"Still Life" and why people matter | Third Space

"Still Life" and why people matter

The film "Still Life" challenges the value we place on efficiency in our workplaces
Fri 15 Aug 2014



Still Life is the story of John May, a local council worker who has the job of trying to contact the next of kin of those who die alone. For 22 years he has undertaken his work with meticulous care and kindness. Such is his belief in the dignity of human life, even in death, that he goes above and beyond to ensure that each person is given a thoughtful and meaningful farewell, even if he is oftentimes the only mourner at their funeral.

However it’s precisely the care and attention that he shows to the dead that sees John made redundant. In an age of “efficiency” John’s patient concern for the deceased is not valued by his employer. As his boss explains while laying John off, “the dead don’t care” for all the kindness that he shows them.

Before he finishes up with the council John is given one final case – the task of searching for the relatives of his elderly neighbour Billy Stoke. And it’s in discovering Billy’s long lost family members that we’re let into more of the world of John May and the selfless way that he undertakes his work.

Still Life is a beautiful film. It is beautifully shot and the story is tenderly and gently told. The soundtrack is equally fitting. But as I watched I felt that the true beauty of the film came from somewhere else. What makes this film so beautiful is the way that John does his work. His underlying character shines through in each and every task he undertakes. His daily labour is a testimony to this deeper character, and it is attractive, it’s beautiful.

What is that deeper character which is so beautiful? It is a value system which says that human life is more important than economic efficiency. That people matter more than money. It’s a high view of the dignity of human life, even in death. And when it plays itself out in the workplace, pitted against economic efficiency, it rises to the surface as strikingly more attractive, more beautiful.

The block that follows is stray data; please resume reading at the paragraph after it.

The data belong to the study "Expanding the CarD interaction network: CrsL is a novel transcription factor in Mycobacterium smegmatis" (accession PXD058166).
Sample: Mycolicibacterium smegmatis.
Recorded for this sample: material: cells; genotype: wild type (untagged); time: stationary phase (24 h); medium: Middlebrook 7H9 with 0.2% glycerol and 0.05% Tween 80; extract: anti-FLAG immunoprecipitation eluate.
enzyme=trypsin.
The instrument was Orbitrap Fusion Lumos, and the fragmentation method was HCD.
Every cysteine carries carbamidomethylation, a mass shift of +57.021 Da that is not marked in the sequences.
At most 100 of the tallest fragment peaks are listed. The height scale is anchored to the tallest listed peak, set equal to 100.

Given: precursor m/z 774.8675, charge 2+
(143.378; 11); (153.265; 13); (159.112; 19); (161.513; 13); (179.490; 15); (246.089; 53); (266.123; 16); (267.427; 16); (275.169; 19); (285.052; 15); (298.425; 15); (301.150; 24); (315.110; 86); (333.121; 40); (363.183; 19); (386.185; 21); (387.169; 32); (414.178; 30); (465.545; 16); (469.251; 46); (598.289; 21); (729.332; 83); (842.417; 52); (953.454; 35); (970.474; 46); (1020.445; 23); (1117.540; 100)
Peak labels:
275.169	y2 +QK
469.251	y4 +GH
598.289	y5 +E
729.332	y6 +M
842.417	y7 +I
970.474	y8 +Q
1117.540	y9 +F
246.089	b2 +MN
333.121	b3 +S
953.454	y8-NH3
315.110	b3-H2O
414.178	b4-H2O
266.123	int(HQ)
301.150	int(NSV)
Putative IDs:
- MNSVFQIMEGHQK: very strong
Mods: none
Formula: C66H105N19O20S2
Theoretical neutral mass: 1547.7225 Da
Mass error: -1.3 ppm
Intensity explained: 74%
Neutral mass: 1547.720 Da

This is a truth which runs throughout the Bible. From the opening pages humanity is elevated above all other aspects of God’s creation as the only ones made in His image (Genesis 1:26-28). This gives all humanity great dignity and value and worth. This is not to say that the rest of God’s creation is worthless and should be treated with disregard. Hardly, God Himself repeatedly declares all the other material aspects of His creation – plants, animals, rugged cliff faces and countless galaxies of stars – as good. The Bible is not anti matter. It’s not even anti money for that matter. But only humanity is given the dignity of being made “imago Dei “, in the image of God. People matter more than money.

If you’ve ever seen this play itself out in the workplace you’ll know what I mean when I say that it is attractive, it’s beautiful. It’s the boss who foregoes a pay rise in order to maintain a higher staffing level. It’s the employee giving their client extra attention to ensure their needs are meet, even if means fewer clients. It’s John May giving time and attention to the deceased.

Our world is a better and richer place when we hold God’s value system in place, where human life is more important than economic efficiency. And ironically, when we live and work this way we’re richer for it.

Photo by Ono Kosuki from Pexels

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